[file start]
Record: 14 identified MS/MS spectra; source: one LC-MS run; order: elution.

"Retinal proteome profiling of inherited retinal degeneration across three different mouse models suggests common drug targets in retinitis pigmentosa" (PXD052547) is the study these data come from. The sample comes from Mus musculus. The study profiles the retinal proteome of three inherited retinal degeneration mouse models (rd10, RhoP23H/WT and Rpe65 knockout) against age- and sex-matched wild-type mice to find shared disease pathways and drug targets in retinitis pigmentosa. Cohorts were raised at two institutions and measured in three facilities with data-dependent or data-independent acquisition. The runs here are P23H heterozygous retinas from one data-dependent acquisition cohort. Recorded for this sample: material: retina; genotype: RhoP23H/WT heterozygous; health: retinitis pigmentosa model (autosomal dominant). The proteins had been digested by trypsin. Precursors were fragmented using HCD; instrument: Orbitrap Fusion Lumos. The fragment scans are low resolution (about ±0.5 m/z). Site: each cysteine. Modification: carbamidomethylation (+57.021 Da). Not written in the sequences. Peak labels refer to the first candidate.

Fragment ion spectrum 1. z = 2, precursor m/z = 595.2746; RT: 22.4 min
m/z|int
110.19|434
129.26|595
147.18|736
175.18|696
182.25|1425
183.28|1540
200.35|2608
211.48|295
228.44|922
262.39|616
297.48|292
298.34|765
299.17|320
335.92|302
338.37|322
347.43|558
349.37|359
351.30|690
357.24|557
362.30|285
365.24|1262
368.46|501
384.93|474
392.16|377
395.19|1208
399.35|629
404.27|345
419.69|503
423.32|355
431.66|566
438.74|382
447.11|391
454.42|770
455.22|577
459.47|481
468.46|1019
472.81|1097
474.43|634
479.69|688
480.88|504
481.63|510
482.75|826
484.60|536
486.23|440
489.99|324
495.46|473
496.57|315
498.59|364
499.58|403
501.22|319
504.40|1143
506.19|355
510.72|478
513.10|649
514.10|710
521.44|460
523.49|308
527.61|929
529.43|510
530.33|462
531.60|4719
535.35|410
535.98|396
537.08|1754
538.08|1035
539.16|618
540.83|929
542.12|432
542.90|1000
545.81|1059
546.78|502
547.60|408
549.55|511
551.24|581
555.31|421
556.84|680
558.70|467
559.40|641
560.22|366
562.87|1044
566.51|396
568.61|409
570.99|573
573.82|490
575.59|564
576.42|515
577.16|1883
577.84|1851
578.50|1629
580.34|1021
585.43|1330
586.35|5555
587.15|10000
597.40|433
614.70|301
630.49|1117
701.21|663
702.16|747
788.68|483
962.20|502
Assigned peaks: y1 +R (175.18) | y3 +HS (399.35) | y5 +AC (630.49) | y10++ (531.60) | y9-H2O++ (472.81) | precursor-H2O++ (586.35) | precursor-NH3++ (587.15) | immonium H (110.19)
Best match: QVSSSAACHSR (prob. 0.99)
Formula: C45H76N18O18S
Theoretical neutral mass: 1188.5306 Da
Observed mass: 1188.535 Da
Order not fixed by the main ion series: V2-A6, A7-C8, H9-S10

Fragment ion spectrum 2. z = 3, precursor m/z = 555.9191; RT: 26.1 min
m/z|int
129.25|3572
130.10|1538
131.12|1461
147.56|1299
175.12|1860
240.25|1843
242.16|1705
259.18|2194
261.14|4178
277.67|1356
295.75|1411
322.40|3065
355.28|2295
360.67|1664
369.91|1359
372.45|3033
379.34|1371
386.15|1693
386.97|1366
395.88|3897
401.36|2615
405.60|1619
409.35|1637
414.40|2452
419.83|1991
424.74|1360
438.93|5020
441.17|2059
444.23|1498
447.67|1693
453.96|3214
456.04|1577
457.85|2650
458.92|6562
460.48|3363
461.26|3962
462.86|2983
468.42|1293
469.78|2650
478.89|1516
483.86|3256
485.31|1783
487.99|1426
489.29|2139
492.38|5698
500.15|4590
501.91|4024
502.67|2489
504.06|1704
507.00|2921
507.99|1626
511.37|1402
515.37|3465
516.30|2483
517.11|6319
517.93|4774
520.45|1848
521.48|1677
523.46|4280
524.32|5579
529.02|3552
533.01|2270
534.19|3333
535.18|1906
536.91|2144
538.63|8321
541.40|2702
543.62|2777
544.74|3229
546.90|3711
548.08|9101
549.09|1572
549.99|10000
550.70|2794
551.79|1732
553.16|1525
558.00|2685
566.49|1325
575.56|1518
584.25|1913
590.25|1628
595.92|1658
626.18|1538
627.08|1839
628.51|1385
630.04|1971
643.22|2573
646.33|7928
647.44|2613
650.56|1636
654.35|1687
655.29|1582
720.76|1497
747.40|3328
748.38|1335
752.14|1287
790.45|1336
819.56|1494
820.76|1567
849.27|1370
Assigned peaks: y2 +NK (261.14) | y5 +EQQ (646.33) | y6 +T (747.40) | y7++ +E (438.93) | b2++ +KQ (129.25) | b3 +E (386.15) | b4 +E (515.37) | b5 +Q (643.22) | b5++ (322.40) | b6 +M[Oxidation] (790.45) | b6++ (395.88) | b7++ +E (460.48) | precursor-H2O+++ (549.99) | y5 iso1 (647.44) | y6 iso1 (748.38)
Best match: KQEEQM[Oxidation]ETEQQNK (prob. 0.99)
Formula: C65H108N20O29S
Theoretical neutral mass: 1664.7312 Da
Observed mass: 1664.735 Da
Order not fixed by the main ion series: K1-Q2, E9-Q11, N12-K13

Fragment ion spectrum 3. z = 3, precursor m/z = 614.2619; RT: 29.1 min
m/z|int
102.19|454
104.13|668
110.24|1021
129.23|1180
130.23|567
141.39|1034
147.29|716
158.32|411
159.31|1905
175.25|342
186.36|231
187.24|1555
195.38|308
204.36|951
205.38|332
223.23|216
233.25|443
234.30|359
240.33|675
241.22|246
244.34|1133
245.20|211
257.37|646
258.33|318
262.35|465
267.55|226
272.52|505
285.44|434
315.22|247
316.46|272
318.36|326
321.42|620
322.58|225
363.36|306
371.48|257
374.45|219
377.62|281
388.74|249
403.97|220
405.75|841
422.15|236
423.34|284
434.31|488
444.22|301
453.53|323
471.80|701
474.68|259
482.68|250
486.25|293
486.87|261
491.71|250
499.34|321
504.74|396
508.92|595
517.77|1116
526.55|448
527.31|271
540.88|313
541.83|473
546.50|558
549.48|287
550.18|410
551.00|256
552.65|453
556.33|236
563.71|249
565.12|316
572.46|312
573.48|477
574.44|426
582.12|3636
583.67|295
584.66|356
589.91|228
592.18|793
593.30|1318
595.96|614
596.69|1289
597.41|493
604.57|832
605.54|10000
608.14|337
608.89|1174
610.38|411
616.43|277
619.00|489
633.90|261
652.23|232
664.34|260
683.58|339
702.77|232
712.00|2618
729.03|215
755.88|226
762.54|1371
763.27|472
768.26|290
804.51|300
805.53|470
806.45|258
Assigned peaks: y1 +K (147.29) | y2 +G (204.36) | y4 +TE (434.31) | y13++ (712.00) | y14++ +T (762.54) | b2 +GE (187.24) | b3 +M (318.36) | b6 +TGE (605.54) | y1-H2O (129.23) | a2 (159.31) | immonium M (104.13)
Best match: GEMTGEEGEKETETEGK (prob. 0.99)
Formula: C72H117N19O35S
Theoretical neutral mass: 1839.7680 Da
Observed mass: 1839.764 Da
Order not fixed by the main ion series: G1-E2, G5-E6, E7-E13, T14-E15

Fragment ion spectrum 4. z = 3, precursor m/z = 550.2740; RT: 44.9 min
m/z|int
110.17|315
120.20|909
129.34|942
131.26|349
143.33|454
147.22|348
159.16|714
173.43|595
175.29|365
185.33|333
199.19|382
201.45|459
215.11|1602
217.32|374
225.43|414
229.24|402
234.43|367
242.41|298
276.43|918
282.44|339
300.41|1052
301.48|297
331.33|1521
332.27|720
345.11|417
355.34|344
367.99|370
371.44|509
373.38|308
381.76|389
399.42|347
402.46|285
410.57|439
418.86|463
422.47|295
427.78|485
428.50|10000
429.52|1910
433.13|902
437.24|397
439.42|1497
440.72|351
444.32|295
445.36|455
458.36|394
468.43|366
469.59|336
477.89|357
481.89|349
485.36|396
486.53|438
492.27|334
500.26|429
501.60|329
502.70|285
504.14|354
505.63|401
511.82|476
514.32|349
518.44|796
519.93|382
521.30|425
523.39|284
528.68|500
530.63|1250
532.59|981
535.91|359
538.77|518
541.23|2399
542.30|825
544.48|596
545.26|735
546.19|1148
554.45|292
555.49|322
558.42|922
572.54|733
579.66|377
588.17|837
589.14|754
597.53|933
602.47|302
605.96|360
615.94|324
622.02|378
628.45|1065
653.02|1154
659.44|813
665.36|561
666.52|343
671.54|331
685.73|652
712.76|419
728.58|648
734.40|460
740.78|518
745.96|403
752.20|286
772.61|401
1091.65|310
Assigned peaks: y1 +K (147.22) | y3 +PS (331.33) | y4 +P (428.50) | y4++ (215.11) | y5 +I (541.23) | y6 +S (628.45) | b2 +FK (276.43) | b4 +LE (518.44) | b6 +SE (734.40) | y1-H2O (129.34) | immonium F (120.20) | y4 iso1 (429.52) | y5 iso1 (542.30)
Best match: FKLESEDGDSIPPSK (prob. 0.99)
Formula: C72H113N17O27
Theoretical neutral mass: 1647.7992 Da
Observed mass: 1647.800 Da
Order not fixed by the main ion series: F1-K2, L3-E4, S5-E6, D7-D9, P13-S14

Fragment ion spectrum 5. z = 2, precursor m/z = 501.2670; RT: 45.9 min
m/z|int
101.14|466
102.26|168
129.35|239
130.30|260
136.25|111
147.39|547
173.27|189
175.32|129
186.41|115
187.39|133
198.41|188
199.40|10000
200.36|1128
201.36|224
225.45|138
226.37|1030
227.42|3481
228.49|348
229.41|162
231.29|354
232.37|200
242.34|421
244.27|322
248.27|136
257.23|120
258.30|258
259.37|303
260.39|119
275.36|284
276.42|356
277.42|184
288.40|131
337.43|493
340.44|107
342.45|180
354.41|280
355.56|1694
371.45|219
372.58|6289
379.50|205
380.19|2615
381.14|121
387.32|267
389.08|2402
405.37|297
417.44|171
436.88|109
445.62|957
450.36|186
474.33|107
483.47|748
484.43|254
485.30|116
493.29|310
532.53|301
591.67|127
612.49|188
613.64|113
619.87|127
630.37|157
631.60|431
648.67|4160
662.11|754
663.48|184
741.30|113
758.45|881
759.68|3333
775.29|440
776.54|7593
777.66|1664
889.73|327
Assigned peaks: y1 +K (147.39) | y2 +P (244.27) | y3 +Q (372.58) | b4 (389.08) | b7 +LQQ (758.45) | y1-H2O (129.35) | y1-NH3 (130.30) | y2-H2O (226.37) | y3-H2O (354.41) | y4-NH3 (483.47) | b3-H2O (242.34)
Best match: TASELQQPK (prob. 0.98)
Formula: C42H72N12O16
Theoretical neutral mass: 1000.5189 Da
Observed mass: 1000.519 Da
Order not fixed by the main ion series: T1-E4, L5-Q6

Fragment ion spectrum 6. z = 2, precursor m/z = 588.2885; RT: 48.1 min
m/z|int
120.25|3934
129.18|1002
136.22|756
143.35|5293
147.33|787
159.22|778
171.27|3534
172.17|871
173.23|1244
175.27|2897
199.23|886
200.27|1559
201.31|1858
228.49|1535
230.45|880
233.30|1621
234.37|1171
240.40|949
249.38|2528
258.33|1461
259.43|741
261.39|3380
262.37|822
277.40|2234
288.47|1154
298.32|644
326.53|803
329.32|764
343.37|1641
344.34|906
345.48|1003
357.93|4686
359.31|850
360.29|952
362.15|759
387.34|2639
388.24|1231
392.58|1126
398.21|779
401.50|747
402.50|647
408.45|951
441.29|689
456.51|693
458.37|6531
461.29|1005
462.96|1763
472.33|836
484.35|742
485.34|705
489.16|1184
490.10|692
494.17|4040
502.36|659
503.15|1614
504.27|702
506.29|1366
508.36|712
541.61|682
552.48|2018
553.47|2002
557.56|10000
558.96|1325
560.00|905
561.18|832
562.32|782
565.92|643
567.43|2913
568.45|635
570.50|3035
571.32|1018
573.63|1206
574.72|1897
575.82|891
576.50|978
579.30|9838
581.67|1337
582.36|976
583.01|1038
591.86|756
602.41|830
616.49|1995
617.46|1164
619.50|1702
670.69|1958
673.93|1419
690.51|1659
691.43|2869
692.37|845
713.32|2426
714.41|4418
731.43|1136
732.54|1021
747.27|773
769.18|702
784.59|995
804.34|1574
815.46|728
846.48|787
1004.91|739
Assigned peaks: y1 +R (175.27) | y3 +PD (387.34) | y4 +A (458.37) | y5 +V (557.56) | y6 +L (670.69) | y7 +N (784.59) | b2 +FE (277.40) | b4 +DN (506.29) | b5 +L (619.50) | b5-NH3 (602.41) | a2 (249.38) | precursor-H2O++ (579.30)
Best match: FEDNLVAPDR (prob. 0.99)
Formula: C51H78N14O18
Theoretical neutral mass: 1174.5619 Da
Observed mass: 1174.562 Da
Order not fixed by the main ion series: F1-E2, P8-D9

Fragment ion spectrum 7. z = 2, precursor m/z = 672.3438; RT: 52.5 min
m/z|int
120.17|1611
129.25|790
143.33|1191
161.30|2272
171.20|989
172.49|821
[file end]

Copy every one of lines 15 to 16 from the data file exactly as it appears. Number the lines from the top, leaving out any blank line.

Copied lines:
297.48|292
298.34|765